Tips for NaNoWriMo writing.
I’ve participated in National Novel Writing Month (NaNoWriMo) for the last four years. Yes, I’ve signed up with milling hordes of other unkempt and caffeinated writers and aggravated my carpal tunnel syndrome on an annual basis.
I highly recommend it!
This is actually the first year I’m not officially signing up for NaNoWriMo, and here’s why: I’ve graduated to My Own Version, taking the things I like and learned from NaNo and leaving the rest.
Here are some of the things I learned by doing NaNoWriMo that help me get the most out of what I’m calling MyOwVer.
- Set your intention. As a mental health therapist specializing in Cognitive Behavior Therapy, I believe that what you set out to do begins first in the mind, in visualizing a desired outcome and experience.
- Part of setting intention is capturing it. Get a notebook and spend some time on this, letting the mind wander and imagine, and picture what you want throughout your NaNoWriMo experience- how each day will look and feel, how the 1700 words you have to write each day will feel and flow, the sense of joy and accomplishment at the end. Write this down in detail to help you imagine and return to it.
- Use a notebook (see above) We learned to write by hand as children. Goal setting, journaling, outlining and other totally creative mining for ideas are best done by hand because they tap into our inner child and feel more “real” as we create them. I compose at the computer, but for idea and intention generating, I use a notebook. Try it and see.
- Plan your novel. The NaNoWriMo site has tons on this, so I won’t belabor the point, but I’ve found if I’ve done my character bios (essential to filling the mind with pictures of the characters so they can then come out and play) and done at least a beginning, middle and end brief outline, I’m pretty much ready to roll come day one.
- Use Write or Die. I use this trusty behavioral reinforcement writing program all year round now when I want to blast into serious word count. It’s a great little program: Set your goal. A box opens up. You type as fast as you can. When you slow down, it begins flashing at you. Then babies cry, and horrible violin practice, and the Village People jam until you start typing again. (Works like a charm.)
- Pack your supplies #1: I am working on two major projects this year during MyOwVer. One is my memoir (argh! Nuff said) and the other is Broken Ferns, fourth book in the Lei Crime Series, a book with so much plot and character drama I can’t keep it all straight and have written two books just to keep away from it. So I have stuff I’ve already done for those books on a stick drive.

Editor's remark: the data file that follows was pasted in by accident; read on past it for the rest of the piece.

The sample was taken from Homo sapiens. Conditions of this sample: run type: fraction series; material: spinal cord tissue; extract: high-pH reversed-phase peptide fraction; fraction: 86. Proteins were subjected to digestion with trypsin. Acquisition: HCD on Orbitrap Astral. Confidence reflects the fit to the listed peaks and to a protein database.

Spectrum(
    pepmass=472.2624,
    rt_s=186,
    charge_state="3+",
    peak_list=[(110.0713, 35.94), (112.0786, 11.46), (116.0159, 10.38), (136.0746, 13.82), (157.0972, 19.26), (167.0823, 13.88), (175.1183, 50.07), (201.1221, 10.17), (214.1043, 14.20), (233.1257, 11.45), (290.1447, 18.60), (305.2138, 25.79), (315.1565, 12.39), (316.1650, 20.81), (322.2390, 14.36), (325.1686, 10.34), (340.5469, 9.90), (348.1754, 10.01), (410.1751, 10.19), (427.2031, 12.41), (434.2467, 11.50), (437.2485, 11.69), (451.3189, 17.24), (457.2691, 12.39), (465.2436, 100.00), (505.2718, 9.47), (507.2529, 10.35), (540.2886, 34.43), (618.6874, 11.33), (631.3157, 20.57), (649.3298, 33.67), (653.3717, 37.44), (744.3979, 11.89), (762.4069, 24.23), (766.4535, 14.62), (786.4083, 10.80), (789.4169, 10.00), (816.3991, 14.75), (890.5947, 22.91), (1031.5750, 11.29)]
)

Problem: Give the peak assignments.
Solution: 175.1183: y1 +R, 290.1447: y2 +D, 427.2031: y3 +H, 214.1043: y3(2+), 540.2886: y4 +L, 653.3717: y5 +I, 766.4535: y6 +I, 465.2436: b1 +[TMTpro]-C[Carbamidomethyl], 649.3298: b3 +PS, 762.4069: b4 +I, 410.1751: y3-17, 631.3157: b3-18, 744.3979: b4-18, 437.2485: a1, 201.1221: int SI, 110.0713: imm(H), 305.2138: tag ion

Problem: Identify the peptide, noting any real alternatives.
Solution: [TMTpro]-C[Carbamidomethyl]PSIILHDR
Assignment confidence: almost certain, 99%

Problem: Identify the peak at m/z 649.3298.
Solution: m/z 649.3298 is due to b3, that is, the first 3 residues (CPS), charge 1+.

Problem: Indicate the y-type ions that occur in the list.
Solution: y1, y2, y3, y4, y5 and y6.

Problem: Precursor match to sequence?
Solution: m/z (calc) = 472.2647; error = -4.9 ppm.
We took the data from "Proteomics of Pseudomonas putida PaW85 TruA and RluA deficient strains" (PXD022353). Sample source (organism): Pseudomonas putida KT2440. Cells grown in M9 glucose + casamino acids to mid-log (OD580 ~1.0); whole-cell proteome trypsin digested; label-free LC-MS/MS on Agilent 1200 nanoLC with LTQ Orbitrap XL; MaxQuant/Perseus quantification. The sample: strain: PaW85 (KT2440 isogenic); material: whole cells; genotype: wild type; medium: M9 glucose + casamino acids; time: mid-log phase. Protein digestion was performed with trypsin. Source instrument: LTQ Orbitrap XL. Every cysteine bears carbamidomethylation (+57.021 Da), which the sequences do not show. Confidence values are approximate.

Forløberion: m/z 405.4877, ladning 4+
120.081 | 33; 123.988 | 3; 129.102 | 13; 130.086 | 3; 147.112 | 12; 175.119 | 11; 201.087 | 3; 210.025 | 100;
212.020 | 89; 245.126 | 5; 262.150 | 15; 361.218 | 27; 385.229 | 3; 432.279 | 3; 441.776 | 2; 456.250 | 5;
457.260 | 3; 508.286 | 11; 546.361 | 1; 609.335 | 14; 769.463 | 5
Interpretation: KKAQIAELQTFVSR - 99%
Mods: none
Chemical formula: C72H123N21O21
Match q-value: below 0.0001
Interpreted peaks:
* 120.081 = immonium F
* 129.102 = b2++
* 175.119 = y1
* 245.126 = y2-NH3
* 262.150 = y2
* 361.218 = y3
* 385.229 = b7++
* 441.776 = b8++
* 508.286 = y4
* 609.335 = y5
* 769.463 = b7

- Pack your supplies #2: I’ve packed my carpal tunnel braces, and a brand-new wrist rest since I’ll be using the wrist-unfriendly laptop. I’ve also raided my baby album for images that can spark memory/inspiration. I have my retreat clothes, and my favorite pillow (my version of a rabbit’s foot!) I’m buying top-quality emergency chocolate and packing my favorite flavor of coffee.
- Go to a special place. You’ll notice I kept using the words “packing.” Yes, you can do NaNoWriMo at home—but I can’t do MyOwVer at home. It’s about max productivity, and I learned by experimentation that when I bribe my muse with new and beautiful surroundings, I really get sh*t done. This year, I’m going back to my favorite writing retreat in Mendocino, California (a sublimely beautiful spot.) There is no internet at the cabins there. Nuff said.
- Get accountability partners. Part of what makes NaNo work is the accountability of all your “tribe” and others rootin’ for you, and competition with seeing your word count stack up with others. In MyOwVer, I’m re-creating this by doing it with my amazing writer friend Holly Robinson. We are meeting IRL for the first time, and holing up in a cabin in the woods with our laptops, coffee, and a couple of bottles of wine. Can’t imagine anything more fun, or productive.
- Don’t edit while you’re writing in this phase. It’s so tempting. In fact, part of my normal process is to re-read the day before’s pages to “get in the mood” for today’s writing. In NaNo mode, and in MyOwVer, one re-read is allowed—but the temptation to fiddle, tweak, obsess and perfect kills word count. NaNoWriMo and MyOwVer are all about getting sh*t done, period. Tweaking comes later.
Good luck to all, and happy writing! I’m off to buy a suitcase for MyOwVer—and don’t be afraid to redo NaNoWriMo into something that’s uniquely yours.